It was truly a packed house that welcomed the champions back to the Chattanooga State campus Tuesday afternoon.
Minutes after the school's softball team arrived by bus from the Atlanta airport, the planned celebration of the Lady Tigers' NJCAA Division I national championship in Utah shifted from their ballfield to the nearby field house.
Starting about 10 minutes early outdoors to get a jump on the weather, Dr. Jim Catanzaro -- the college's president -- opened the ceremony accompanied by a loud clap of thunder. Then Hamilton County Mayor Jim Coppinger and State Senator Bo Watson delivered proud congratulations and city representative Greta Hayes read a proclamation from Chattanooga Mayor Ron Littlefield that this is Lady Tigers Softball Week.
Then the gathering moved indoors.
Faculty and staff members, parents, friends of the program and television and newspaper camera people crammed into the conference room with the players and coaches and dignitaries. Not everyone present could fit.
Head coach Beth Keylon-Randolph and some of the players gave accounts of key moments in the tournament, particularly the final day when the top-seeded Lady Tigers won three games, including two against second-seeded Salt Lake for Chattanooga State's first national title in any sport.
Some pointed out the extra motivation of Salt Lake's celebration Friday night after beating the Lady Tigers.
Ashley Czechner, both the outstanding pitcher and most valuable player of the tournament, said she thought she "had lost the tournament" when she gave up a three-run home run in the bottom of the sixth inning of the first rematch.
But freshman Lacye Walker cracked a tying homer with two outs in the seventh, "and I was crying tears of joy. After that I knew we were going to win the tournament," the LSU recruit said.
Indeed, her teammates added another run and Czechner struck out three batters in the bottom of the seventh and then threw a four-hitter in a 4-1 victory for the title. As her coach said, "When she needed to, Ashley rose to the occasion. And without the great innings Janna Scheff gave us, we don't win the tournament."
And what was Walker thinking before her fourth homer of the tournament?
"'I'm not going to get out. I'm not going to make the last out.' I hate doing that," Walker recalled.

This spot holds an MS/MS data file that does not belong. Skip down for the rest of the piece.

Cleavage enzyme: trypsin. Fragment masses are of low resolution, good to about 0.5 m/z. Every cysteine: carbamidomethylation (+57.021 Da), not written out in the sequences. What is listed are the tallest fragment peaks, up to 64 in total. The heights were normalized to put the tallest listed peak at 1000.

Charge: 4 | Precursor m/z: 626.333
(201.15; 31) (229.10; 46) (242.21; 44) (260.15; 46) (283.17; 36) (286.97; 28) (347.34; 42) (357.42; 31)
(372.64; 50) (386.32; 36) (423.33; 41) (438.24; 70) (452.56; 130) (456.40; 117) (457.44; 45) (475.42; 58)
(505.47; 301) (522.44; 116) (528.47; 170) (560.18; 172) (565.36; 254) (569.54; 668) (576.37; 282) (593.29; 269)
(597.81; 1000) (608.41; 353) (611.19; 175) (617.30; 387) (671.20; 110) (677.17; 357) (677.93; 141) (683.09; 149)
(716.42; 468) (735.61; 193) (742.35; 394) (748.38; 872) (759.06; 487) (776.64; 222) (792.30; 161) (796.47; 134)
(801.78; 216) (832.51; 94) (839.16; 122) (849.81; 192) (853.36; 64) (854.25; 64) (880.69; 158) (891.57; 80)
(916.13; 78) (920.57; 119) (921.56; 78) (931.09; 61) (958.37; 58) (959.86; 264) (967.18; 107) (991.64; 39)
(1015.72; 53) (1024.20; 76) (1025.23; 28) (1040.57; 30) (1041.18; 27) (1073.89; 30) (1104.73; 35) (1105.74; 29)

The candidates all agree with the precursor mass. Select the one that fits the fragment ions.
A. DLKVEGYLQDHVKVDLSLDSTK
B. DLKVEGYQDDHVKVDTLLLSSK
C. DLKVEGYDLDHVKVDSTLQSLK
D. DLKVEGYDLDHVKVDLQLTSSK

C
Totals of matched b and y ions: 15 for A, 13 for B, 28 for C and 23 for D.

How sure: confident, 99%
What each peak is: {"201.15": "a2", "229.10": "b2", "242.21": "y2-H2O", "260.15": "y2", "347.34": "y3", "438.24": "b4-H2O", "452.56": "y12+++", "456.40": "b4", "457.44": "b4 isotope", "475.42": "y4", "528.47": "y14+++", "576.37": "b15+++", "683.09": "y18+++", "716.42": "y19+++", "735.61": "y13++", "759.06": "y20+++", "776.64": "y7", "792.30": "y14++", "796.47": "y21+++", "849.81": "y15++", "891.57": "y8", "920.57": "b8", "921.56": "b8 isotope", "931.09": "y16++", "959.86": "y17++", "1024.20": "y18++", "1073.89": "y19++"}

Keylon-Randolph admitted she would have preferred winning Friday and needing just one victory, not three, on Saturday, but she and Walker both said the way the Lady Tigers accomplished their title made it even more memorable.
"It made us closer. It was a lot bigger since we had to beat them twice," Walker said.
"When we lost and Salt Lake celebrated, it renewed our focus," said Keylon-Randolph, who has 602 wins for her 11 Chatt State seasons. "At our team meeting before we went to bed Friday night, the players all looked at me and said, 'Coach, this is not over. We're going to win this.'"
She said this group "is always going to be the first team here that won a national championship. It's not going to be the last, but it is the first, and they'll always have that memory."
Spending Sunday night and all day Monday in Las Vegas, where the team's biggest release was riding the roller coaster at "New York, New York," the Lady Tigers carried their trophy everywhere they went. Then they took a flight that left about 3 a.m. EDT Tuesday, so sleep had been at a premium on the ride home.
Still, the welcome was exciting for them. Smiling broadly, MeQuilla Franklin called it a "media frenzy" and said it was "more than we ever could have imagined."
"It's one of the most touching things I've ever been involved with," athletic director and assistant coach Steve Jaecks said. "This bonded the community with Chattanooga State and the athletic department."
Said Keylon-Randolph: "It's wonderful. It's great for the kids and great for the community. We've worked hard for this, and to see the recognition of all our time and energy come into play is really great."